We recognize the value of tapping into the expertise that only people with CF and their families have. We invite you to share insights to help improve and develop programs and services that support the daily lives of people with CF.
Our mission is to find a cure for cystic fibrosis and improve the quality of life for those living with the disease. We can't do it alone. Help us add tomorrows by giving today.
In addition to working for a cure, the CF Foundation supports programs and policies to improve the lives of people with CF. Help us by raising awareness of CF, participating in a fundraising event, or volunteering with your local chapter.
The benefits of regular exercise and good physical fitness for everyone have become well known in the past 50 years. So, how do these benefits apply to you?
People with cystic fibrosis can work with their care team to find ways to exercise safely. Regular exercise is tough and we all find reasons to avoid it. But it makes sense, for some pretty basic and powerful reasons:
Even when you are in the hospital you should try to move about as much as possible. This will help you maintain your fitness level and you will do better when you are discharged. When you are in the hospital, ask your CF team to have an order written so a physical therapist can help you exercise while you're there.
The bottom line is that our bodies were made to move. Being inactive is unnatural for your body and can give rise to disease and disability.
You don't have to do vigorous activities like running marathons or other competitive sports. Federal guidelines on physical activity for Americans encourage all adults to do at least 150 minutes of physical activity each week, and it should be at least moderately intense. This may sound like a lot, but it's only about 21 minutes a day.
For instance, you could take a brisk 10- to 11-minute walk twice a day. Or, you could jog part of the way to add in some vigorous intensity. The guidelines also recommend doing resistance exercise, like weightlifting or pushups, two days a week. As your physical activity improves, you can get more health benefits by exercising longer or at a greater intensity.
Do some exercise on purpose at least three to four days a week at an intensity that allows you to talk during the activity. You don't want to be so out of breath when you exercise that you can't talk.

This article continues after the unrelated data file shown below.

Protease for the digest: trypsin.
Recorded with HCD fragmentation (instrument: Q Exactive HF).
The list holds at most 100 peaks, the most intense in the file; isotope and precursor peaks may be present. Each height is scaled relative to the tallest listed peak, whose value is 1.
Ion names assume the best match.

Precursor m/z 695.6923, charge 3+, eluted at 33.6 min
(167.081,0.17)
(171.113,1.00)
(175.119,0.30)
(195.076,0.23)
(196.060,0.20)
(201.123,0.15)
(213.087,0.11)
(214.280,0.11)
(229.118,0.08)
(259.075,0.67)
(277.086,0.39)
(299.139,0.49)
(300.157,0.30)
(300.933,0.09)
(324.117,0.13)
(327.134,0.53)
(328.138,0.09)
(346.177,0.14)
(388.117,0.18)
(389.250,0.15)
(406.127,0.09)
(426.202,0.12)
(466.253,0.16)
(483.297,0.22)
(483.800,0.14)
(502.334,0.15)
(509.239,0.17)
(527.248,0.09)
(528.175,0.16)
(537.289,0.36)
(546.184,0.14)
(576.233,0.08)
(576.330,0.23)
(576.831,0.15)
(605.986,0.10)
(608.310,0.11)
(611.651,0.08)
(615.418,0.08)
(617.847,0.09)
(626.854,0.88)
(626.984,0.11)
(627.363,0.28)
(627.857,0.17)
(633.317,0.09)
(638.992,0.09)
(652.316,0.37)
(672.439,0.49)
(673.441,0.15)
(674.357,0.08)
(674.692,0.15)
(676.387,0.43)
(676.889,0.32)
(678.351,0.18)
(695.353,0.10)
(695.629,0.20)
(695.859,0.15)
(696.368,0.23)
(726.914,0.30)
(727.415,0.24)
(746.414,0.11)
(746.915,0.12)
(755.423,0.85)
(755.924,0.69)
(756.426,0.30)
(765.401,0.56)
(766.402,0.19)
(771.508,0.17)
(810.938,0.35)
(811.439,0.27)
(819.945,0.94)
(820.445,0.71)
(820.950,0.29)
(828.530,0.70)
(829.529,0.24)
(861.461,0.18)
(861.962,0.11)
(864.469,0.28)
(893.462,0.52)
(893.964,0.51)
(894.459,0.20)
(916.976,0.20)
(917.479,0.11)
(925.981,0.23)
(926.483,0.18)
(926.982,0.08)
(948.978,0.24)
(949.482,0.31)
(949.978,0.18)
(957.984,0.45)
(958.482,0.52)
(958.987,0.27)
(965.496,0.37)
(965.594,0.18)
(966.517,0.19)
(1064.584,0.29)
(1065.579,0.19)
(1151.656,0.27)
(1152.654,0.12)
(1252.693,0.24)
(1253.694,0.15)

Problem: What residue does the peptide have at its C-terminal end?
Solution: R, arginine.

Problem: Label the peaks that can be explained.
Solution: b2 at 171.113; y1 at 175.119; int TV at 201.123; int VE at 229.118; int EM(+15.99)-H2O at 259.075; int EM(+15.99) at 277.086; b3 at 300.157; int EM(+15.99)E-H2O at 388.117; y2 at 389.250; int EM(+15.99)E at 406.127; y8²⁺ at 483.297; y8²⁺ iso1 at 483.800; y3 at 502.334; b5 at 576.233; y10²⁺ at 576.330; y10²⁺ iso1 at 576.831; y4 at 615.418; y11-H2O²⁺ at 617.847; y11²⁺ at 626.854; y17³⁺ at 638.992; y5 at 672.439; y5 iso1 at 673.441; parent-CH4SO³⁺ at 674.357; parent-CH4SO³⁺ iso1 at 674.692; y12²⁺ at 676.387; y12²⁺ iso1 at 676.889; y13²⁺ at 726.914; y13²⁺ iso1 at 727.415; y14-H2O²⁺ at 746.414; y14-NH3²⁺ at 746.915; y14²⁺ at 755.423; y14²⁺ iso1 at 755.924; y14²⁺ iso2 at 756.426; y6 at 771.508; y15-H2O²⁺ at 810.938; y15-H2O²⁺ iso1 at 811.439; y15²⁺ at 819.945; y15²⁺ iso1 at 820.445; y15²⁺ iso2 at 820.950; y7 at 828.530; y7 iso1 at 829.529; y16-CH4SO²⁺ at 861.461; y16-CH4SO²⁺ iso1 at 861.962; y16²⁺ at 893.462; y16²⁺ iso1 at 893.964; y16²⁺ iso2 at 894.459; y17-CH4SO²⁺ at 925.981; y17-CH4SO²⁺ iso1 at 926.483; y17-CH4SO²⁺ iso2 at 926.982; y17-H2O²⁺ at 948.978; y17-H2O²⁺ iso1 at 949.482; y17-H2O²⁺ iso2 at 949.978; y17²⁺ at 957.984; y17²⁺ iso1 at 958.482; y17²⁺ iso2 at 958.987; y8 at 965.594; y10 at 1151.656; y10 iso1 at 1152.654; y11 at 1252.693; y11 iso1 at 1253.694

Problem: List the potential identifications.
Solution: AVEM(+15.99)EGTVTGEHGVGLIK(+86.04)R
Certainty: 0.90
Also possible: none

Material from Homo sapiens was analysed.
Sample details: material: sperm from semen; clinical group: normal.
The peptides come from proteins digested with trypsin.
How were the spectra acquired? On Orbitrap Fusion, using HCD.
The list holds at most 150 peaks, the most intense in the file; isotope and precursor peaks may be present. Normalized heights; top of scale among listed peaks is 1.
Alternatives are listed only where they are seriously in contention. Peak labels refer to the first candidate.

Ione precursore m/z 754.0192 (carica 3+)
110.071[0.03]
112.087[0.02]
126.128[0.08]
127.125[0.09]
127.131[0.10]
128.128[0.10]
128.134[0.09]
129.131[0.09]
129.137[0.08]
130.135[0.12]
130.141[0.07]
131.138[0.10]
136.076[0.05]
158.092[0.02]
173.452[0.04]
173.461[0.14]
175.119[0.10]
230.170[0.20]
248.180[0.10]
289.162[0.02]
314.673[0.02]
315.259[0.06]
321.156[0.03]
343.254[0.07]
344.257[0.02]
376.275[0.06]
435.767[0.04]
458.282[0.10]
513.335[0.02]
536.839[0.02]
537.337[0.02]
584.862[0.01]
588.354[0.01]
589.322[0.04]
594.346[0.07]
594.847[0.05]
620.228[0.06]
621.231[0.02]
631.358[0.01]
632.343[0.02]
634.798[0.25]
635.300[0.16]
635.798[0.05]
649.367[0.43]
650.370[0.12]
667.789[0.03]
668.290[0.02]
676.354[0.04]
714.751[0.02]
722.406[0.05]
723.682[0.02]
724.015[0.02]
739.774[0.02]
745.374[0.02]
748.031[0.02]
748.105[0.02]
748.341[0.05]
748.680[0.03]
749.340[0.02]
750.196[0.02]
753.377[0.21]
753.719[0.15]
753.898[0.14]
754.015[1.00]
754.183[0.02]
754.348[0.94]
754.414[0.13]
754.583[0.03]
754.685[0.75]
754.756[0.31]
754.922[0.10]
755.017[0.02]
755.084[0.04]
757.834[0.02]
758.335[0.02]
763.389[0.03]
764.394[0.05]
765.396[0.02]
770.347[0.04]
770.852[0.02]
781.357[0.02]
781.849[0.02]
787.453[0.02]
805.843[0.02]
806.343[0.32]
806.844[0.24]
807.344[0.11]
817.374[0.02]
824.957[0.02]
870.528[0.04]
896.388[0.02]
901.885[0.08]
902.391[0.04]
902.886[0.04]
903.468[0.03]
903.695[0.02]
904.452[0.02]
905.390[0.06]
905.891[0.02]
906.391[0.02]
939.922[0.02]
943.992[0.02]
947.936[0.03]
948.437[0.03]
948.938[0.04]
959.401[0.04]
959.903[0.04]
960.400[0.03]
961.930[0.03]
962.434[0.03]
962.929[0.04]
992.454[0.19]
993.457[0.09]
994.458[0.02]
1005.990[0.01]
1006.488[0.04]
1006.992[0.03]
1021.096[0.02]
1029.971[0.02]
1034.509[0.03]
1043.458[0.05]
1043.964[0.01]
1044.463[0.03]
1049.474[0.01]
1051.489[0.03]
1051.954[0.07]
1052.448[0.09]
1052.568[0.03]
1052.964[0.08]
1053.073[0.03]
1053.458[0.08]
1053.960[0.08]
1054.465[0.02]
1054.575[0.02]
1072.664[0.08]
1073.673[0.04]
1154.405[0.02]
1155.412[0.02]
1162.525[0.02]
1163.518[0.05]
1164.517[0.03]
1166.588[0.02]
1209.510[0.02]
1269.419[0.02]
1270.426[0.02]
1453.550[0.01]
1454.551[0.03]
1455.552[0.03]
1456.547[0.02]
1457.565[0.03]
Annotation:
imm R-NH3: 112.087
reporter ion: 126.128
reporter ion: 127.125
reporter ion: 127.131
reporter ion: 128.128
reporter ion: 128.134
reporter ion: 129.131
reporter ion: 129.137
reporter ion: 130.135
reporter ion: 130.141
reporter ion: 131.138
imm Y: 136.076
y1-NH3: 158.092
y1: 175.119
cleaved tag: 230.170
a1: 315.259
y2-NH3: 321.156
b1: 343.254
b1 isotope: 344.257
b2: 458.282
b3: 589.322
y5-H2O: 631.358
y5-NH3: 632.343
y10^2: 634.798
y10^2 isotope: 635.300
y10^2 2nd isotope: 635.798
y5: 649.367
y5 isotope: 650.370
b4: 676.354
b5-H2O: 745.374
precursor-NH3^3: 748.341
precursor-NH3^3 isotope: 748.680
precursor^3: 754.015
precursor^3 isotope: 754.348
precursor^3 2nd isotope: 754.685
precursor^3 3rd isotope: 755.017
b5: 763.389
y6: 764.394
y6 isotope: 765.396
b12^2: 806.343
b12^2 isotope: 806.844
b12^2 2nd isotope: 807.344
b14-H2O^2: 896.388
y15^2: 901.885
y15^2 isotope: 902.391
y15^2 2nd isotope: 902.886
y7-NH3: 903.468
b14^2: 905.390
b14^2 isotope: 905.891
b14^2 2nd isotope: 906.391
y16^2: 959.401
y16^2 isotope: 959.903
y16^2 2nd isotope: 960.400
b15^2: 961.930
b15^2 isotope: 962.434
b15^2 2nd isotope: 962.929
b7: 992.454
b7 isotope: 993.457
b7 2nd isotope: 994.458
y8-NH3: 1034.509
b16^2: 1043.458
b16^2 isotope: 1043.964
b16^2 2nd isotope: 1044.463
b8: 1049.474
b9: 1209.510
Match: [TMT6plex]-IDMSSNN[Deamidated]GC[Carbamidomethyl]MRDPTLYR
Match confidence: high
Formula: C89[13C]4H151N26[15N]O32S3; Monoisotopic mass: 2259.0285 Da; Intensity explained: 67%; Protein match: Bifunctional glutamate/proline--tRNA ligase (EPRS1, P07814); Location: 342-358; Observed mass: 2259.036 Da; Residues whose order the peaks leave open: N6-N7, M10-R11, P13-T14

As a guide, stay comfortably active doing a variety of activities like aerobic exercise that last more than 10 minutes, even if you take some rest pauses. On one or two of these days, include some resistance activities like weightlifting. Any exercise is better than none, but it is possible to overdo it. If you have concerns about beginning an exercise routine -- or making changes to your current routine -- talk with your CF care team and request a visit with a physical therapist.
All children should get at least 60 minutes of moderate to vigorous physical activity every day. Toddlers should be doing intense, short bursts of activity such as running, jumping, and climbing. Toddlers and young children are not expected to do 60 continuous minutes of exercise. The goal at this age is to make physical activity a family activity because children are influenced by their parents and siblings.
Children should be exposed to a wide variety of activities. Running, jumping, and ball games help to strengthen bones. Activity should be intense enough to cause some shortness of breath, but still allow the child to carry on a conversation.
Resistance training is recommended for children, too. School-aged children can do strengthening exercises using their body weight (e.g., calisthenics) most days of the week. Teens may begin a more formal resistance training program (using resistance bands, weights, or body weight) two to three times per week. It is recommended to first work with a physical therapist or personal trainer to learn good technique and prevent injury.
Watch the webcast below to hear Anne Mejia Downs, P.T., M.P.H, C.C.S., and an adult with CF: